Vodafone has been given a formal warning by the Australian Communications and Media Authority for failing to more prominently disclose fine print mandated by the new telecommunications code.
The warning is just one of several the communications regulator has handed out to the telco industry, which has been notoriously poor at adhering by advertising standards.
In this latest incident, the seventh industry warning since the code was introduced last September, Vodafone failed to display its “standard charge” for a mobile phone product offer, which placed it in breach of the code.
While Vodafone had actually included advertising for these standard charges, they weren’t displayed prominently as the code mandates.
The new code rules that providers which create text advertisements with an “included value” summary, (such as “this package includes $200 worth of value”), need to also include a “standard charge” for the cost of a call, SMS or 1MB of data.
Alan Chalmers, manager of the ACMA Consumer Interests division, told SmartCompany most of the industry has been “very good” in responding to the code, and most offenders have been slow, not malicious.
“In the past, the ACMA has been a patient regulator working with the industry to rectify problems,” he says. “But one of the outcomes of our public inquiry was that people believe we’d been too patient.”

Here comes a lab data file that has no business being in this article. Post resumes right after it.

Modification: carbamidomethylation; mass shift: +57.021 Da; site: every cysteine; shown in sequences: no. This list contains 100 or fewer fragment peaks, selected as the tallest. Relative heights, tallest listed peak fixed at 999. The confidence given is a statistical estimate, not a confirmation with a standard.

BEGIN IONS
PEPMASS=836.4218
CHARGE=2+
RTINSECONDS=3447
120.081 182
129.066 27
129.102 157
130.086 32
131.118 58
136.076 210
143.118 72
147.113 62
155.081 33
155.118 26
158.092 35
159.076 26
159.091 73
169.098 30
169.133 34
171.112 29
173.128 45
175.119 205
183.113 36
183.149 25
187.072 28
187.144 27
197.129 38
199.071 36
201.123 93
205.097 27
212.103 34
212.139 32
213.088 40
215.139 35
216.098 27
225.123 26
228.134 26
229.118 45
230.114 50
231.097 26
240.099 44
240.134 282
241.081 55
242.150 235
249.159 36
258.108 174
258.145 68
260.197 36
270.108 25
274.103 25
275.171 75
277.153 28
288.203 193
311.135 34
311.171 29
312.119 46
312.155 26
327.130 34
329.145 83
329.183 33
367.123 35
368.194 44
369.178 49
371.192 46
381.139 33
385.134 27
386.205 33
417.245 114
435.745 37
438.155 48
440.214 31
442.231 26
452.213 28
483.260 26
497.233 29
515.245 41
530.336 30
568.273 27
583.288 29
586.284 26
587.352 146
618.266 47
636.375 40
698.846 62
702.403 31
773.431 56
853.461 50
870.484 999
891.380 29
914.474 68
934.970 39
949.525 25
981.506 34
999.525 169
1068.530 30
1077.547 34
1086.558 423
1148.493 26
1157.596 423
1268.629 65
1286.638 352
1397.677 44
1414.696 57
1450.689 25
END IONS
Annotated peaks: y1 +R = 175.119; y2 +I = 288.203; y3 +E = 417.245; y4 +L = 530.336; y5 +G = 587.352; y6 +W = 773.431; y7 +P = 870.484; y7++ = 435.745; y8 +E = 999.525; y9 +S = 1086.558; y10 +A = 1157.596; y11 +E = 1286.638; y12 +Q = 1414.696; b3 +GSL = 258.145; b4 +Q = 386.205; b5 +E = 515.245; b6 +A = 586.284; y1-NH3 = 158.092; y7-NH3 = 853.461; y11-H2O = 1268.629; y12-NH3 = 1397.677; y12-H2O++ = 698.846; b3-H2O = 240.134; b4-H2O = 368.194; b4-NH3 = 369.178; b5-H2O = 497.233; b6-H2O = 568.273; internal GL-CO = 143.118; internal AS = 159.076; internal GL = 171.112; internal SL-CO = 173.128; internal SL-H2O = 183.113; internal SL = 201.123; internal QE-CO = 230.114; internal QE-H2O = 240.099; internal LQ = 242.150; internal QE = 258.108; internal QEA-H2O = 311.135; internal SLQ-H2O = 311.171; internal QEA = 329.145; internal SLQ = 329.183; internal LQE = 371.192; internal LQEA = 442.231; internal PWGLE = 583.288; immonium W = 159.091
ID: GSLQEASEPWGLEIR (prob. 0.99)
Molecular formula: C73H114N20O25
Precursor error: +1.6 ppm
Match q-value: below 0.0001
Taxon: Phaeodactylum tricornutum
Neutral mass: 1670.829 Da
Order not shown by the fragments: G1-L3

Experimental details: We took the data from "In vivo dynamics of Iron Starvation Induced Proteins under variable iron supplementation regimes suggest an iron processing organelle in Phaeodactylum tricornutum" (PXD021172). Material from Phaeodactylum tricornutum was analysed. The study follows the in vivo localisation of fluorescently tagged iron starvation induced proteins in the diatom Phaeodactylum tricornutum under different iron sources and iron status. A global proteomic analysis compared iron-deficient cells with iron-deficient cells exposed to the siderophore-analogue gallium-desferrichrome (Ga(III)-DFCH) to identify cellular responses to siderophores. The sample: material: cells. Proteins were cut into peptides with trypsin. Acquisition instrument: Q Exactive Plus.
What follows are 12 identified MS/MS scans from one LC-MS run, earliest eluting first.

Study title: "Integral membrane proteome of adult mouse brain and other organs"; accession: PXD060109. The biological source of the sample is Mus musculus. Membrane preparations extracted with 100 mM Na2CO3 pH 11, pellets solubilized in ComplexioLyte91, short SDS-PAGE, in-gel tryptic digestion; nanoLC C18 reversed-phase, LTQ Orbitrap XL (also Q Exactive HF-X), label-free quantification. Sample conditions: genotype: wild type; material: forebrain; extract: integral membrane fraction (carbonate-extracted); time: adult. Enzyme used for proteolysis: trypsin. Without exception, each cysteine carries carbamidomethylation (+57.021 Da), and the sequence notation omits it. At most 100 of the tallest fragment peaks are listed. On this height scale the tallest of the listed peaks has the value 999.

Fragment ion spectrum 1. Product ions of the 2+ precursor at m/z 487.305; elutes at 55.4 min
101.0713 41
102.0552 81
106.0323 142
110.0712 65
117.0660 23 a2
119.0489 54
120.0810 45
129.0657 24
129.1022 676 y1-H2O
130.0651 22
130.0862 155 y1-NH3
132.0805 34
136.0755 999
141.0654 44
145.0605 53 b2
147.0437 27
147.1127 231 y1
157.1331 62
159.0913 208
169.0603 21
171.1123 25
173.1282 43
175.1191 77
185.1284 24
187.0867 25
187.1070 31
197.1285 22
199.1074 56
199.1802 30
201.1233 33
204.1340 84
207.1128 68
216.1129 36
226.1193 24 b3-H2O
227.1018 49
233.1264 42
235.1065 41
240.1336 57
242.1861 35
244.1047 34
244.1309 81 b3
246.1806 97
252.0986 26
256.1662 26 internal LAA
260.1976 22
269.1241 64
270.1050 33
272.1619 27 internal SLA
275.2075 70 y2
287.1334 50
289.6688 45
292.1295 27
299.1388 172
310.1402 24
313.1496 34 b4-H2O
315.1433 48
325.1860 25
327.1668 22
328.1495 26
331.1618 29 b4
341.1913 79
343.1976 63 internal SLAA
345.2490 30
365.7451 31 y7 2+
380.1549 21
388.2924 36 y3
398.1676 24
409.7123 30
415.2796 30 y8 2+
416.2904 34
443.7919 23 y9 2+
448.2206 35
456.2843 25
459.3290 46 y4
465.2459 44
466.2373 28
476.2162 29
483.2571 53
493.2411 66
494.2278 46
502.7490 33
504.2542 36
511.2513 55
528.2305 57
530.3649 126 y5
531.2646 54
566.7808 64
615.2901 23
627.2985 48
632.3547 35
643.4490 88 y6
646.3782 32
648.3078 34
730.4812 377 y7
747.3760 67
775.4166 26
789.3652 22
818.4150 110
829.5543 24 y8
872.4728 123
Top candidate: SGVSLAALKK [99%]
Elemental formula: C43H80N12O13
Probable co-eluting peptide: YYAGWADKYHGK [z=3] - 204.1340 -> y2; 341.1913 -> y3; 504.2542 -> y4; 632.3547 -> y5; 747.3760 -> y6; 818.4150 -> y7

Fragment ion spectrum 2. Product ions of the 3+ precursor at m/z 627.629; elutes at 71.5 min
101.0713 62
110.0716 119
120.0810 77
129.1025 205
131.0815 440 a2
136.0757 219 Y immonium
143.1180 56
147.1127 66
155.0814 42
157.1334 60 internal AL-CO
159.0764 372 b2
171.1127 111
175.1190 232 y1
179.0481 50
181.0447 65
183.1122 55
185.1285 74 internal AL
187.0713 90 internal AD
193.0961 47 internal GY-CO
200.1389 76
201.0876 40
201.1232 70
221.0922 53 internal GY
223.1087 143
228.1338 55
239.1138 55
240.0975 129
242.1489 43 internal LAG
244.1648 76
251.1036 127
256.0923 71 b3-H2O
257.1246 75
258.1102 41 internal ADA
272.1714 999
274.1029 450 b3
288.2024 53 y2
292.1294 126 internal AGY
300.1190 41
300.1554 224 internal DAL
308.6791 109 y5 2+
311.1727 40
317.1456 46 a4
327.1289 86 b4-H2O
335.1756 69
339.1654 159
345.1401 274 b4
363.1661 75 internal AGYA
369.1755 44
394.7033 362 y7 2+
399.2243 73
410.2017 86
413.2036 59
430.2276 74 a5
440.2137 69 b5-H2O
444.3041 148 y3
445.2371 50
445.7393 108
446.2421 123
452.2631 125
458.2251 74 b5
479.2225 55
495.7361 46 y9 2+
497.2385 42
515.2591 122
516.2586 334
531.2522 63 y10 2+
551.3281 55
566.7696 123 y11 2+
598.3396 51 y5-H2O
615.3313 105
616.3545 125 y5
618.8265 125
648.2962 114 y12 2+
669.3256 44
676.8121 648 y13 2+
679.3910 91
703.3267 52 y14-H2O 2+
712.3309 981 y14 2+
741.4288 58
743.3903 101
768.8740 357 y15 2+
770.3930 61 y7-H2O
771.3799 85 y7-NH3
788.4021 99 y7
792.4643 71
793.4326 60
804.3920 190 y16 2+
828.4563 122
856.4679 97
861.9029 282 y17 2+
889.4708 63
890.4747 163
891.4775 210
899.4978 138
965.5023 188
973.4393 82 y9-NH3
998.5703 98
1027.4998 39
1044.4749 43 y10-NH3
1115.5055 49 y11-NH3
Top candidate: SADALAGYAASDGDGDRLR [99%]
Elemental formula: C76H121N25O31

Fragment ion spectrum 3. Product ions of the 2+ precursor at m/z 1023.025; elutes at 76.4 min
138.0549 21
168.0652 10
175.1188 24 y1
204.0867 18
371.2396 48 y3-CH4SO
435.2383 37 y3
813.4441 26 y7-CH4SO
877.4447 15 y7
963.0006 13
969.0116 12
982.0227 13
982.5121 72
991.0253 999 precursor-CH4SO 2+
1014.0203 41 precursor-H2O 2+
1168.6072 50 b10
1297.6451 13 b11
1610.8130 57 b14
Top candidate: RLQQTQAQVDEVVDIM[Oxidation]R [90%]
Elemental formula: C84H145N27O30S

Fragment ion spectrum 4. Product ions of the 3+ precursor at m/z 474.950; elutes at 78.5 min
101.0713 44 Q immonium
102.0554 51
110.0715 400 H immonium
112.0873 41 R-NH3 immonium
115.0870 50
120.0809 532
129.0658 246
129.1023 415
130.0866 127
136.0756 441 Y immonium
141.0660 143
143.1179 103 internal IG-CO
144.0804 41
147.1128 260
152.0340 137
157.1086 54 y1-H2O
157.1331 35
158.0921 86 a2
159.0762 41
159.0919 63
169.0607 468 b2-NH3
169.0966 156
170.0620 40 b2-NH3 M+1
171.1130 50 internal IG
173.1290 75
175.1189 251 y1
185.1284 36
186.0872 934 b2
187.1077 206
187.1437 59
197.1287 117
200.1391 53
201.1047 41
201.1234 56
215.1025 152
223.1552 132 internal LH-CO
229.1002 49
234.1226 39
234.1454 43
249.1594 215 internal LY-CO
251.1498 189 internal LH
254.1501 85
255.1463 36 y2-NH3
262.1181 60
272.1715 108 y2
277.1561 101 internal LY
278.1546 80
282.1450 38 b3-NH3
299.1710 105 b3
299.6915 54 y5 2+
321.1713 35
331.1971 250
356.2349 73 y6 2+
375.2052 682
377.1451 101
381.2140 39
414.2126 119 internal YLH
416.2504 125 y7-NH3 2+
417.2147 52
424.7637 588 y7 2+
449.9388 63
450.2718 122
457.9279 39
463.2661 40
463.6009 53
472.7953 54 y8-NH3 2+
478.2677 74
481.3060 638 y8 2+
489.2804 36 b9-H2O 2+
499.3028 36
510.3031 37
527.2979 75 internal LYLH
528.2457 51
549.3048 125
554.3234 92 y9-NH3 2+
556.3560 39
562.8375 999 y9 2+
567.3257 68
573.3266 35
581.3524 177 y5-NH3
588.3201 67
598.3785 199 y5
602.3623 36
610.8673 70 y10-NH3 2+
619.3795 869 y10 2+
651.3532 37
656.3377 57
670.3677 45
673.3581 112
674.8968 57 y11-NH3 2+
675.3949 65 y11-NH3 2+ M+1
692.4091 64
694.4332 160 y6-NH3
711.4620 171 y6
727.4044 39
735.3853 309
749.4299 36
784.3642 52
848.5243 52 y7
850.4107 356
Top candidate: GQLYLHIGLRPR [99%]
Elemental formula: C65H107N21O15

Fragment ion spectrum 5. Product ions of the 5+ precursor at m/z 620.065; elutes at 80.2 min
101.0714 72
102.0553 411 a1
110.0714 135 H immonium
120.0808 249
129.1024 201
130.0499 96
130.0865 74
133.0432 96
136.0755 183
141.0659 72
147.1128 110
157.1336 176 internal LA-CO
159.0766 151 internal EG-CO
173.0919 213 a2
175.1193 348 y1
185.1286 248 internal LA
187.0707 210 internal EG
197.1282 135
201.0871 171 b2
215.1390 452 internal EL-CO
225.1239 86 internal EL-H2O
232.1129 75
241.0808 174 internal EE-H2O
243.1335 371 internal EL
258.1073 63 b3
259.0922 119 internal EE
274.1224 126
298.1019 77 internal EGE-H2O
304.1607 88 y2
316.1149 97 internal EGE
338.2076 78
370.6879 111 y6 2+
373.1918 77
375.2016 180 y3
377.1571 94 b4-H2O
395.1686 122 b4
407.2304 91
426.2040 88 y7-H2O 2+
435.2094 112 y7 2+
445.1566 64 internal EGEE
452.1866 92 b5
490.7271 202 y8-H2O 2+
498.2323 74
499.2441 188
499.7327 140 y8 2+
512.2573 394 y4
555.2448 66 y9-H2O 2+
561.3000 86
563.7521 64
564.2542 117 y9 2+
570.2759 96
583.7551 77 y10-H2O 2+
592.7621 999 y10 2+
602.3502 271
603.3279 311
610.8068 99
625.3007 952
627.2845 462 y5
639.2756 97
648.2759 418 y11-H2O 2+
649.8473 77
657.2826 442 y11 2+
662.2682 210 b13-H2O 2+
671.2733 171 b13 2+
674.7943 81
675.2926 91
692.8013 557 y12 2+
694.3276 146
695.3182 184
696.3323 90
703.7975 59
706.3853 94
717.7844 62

“We’ve identified problems we expect the industry to work quickly to solve and the overwhelming majority have done that. But there have been a few instances where industry has taken too long.”
In these cases, ACMA issues a formal warning. The warning carries no fine or penalty, but indicates ACMA may take harsher action should the company involved make another misstep.
Since the introduction of the code, Chalmers says the main problem has been cracking down on inadequate information contained in “critical information summaries”, which are short summaries provided to customers containing information about a particular product.
“These warnings have been issued because companies were slow to get them right – not refusing to get them right.”
“We’re continuing to look at the industry’s advertisements and we expect those high standards of compliance to be maintained.”
Vodafone said in a statement the “human error” was due to a “last-minute change in creative that slipped through the internal systems we have in place”.
“We’re taking this warning seriously as we do all of our obligations under the TCP code.”
The telecommunications industry has been rife with advertising troubles, particularly over the use of the word “unlimited”. The new code is designed to change that, along with clarifying terms such as “cap” and introducing new ways for users to have a better idea of their current usage rates.